LAST Thursday I joined trade unionists, Labour councillors and activists from across Scotland at a rally outside the Scottish Parliament in advance of that afternoon’s Scottish draft budget debate.

The rally was organised by the Scottish Trades Union Congress (STUC) as part of its campaign against cuts to public services and for a fair pay settlement for public sector workers.

Unfortunately we were to be disappointed when the Cabinet Secretary for Finance Derek Mackay presented his draft budget to parliament.

The big losers in the draft budget were once again Scotland’s 32 councils. 

While Mr Mackay has offered ‘extra’ money to councils for government priorities, such as the expansion of childcare services and this year’s teachers’ pay settlement, he has found this ‘extra’ money by cutting funding for other council services. 

On a like-for-like basis the block revenue grant for councils is to be cut by £153 million between this year and next.

Inverclyde’s share of this cut in around £2.3m. Councils’ core capital grant has also been cut by £55m.

The draft local government finance settlement makes no provision for a pay increase for council staff. 

So while the government has indicated that public sector employers should be offering pay rises of around two to three per cent next year it hasn’t provided funding to councils for this purpose.

Any pay award will therefore need to be funded from savings, meaning further cuts to jobs and services, and an increase in council tax.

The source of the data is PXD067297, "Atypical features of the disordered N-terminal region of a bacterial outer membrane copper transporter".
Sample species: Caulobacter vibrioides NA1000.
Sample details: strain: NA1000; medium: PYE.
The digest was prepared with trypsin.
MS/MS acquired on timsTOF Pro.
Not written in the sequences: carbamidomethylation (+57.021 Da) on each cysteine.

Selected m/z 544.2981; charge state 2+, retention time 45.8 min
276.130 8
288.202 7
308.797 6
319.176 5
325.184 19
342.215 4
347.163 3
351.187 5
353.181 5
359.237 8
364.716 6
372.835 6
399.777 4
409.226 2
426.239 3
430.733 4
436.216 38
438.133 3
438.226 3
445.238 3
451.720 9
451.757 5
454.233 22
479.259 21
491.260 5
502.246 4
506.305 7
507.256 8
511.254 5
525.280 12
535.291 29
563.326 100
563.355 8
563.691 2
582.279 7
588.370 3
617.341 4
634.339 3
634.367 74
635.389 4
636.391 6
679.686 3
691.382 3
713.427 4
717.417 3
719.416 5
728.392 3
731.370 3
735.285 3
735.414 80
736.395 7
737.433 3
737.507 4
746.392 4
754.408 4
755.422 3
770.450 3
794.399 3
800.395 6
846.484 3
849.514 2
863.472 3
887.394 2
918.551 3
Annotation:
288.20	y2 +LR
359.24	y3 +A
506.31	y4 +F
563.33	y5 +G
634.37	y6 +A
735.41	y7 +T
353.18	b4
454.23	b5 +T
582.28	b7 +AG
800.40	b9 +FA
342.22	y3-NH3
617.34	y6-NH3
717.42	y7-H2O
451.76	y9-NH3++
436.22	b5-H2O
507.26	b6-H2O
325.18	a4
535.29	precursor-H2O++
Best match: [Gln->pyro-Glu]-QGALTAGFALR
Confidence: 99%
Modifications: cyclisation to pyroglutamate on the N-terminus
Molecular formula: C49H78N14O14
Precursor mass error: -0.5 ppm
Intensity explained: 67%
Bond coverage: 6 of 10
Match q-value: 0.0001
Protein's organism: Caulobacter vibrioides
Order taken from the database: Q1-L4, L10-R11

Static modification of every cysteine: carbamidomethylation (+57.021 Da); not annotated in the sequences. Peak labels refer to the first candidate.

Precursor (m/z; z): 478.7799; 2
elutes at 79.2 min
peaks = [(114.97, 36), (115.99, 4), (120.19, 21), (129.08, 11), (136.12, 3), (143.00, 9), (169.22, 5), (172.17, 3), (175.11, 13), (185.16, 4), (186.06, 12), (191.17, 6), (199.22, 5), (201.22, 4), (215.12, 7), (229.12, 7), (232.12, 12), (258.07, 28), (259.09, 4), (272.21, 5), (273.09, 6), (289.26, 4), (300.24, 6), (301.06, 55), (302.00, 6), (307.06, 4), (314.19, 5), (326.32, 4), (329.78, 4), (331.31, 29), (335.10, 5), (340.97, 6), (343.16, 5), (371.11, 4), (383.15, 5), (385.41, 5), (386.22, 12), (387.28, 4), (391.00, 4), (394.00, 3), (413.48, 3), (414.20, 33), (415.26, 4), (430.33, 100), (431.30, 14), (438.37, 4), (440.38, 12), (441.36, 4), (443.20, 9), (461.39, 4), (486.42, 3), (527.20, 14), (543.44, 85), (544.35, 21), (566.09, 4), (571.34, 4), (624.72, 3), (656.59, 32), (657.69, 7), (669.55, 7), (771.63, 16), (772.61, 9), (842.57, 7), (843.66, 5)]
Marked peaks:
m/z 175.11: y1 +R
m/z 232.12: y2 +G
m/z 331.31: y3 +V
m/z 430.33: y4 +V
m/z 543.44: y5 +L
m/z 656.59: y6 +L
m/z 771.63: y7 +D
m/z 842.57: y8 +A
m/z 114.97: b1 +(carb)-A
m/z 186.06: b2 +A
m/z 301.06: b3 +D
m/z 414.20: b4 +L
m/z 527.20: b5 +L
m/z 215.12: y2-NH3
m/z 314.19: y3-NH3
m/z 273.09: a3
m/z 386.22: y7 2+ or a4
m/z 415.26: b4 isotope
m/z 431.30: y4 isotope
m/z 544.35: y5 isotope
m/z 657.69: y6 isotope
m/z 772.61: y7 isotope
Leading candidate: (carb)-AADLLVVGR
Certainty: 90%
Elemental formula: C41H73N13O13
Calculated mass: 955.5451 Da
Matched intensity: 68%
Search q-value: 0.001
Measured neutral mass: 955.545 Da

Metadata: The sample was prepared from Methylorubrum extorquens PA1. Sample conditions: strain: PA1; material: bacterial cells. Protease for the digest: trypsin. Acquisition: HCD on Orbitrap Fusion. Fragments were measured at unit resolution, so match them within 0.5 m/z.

The Scottish Government is again proposing a three per cent cap on council tax increases, although in reality they are ‘encouraging’ councils to increase council tax by three per cent to offset part of the grant cut they are proposing. 

This year councils like Inverclyde, who did not increase their council tax in April, have been heavily criticised by government ministers for not doing so.

It has been disappointing to see local SNP MSPs and councillors welcoming cuts to the council’s funding but for them loyalty to the party always comes first.

No doubt any cuts to local jobs and services will be blamed on ‘the big bad’ Tories at Westminster. While the Tories should take a share of the blame, the failure of SNP Ministers to use the powers at their disposal to protect vital local services means they are equally culpable.

It should be remembered however that this is a draft budget. Opposition parties at Holyrood have indicated they will seek changes from the government in return for supporting the final budget in February. 

Labour and the Greens in particular want to see an improved settlement for local government, with additional funding for pay awards.

While I hope they are successful we shouldn’t let our local MSPs Derek Mackay and Stuart McMillan off the hook. It is important we continue to lobby them for a better deal for Inverclyde.

You can contact them by email at the following addresses: (Kilmacolm and Quarrier’s Village); (the rest of Inverclyde).

I have no doubts this is a subject I will return to in 2018.